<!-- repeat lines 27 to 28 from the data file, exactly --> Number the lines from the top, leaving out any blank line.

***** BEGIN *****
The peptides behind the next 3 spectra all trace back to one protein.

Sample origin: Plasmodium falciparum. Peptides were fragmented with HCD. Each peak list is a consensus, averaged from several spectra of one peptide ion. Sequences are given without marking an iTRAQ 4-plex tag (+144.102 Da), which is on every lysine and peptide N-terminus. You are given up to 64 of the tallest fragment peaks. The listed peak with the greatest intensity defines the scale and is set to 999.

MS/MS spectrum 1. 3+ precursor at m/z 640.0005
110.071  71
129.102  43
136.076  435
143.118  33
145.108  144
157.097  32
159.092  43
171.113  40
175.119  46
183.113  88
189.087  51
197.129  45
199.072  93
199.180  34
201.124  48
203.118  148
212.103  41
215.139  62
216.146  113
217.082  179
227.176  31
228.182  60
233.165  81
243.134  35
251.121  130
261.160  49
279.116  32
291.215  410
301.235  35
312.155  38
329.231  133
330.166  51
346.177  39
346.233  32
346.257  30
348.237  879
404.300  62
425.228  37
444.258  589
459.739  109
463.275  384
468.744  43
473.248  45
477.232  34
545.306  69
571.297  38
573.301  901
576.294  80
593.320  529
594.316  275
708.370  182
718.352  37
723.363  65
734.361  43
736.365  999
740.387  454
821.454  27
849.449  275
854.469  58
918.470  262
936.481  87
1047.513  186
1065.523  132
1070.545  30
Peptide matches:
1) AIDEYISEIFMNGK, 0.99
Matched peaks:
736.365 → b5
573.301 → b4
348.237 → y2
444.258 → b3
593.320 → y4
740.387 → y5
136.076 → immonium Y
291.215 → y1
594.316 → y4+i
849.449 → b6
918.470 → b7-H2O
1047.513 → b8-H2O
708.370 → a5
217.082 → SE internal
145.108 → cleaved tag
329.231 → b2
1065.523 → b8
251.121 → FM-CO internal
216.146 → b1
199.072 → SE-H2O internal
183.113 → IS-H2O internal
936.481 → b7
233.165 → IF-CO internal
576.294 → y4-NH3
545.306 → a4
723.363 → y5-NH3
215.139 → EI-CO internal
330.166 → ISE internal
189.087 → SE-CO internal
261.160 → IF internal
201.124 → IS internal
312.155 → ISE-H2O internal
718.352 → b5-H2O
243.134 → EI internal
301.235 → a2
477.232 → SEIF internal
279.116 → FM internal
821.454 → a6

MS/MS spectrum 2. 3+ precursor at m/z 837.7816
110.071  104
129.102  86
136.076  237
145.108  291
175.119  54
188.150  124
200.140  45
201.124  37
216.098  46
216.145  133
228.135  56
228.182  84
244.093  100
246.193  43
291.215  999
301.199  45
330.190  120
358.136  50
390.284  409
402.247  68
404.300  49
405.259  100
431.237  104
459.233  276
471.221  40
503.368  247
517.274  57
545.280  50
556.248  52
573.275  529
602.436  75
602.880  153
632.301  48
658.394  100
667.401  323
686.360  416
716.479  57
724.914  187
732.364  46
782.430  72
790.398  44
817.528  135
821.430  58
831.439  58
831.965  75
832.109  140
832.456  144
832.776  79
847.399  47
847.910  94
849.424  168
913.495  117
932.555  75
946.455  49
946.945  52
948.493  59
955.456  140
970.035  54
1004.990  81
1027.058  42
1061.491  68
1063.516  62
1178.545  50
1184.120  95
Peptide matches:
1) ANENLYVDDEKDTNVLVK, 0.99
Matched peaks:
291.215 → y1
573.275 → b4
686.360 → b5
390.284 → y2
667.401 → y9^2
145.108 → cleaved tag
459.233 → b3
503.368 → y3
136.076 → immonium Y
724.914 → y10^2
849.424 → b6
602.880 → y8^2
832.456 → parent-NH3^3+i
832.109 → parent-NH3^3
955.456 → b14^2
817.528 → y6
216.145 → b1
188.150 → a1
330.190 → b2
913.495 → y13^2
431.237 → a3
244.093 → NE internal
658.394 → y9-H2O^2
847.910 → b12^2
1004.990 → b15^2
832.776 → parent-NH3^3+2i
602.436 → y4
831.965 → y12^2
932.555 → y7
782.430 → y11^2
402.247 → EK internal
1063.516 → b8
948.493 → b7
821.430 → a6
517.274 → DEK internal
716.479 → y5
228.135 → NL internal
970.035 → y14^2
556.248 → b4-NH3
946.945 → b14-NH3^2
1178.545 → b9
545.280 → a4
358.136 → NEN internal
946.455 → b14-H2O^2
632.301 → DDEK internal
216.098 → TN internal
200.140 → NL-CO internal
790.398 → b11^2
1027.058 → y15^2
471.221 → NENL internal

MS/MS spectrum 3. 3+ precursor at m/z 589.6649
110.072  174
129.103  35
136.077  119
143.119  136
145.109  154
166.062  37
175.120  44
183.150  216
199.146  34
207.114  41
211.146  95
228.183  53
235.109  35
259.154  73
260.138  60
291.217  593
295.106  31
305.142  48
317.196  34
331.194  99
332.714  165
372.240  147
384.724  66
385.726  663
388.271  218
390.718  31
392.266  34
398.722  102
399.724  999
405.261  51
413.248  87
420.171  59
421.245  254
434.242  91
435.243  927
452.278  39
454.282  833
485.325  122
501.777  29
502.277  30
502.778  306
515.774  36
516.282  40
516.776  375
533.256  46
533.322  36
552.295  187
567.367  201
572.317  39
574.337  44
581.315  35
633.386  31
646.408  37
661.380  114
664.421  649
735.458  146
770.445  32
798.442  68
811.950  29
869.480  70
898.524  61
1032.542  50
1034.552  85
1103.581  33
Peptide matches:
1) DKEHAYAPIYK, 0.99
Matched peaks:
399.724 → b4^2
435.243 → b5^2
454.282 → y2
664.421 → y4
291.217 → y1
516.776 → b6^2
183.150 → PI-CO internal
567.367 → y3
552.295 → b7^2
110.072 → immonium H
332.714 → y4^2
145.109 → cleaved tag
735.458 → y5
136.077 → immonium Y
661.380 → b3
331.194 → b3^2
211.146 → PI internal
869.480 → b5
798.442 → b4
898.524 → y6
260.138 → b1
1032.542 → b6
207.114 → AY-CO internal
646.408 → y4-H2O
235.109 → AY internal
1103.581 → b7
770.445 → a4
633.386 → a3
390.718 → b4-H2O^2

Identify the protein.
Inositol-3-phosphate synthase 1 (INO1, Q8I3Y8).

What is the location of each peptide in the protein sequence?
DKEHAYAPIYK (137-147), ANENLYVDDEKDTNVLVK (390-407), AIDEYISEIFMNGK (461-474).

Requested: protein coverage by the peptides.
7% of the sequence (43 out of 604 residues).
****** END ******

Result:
243.134  35
251.121  130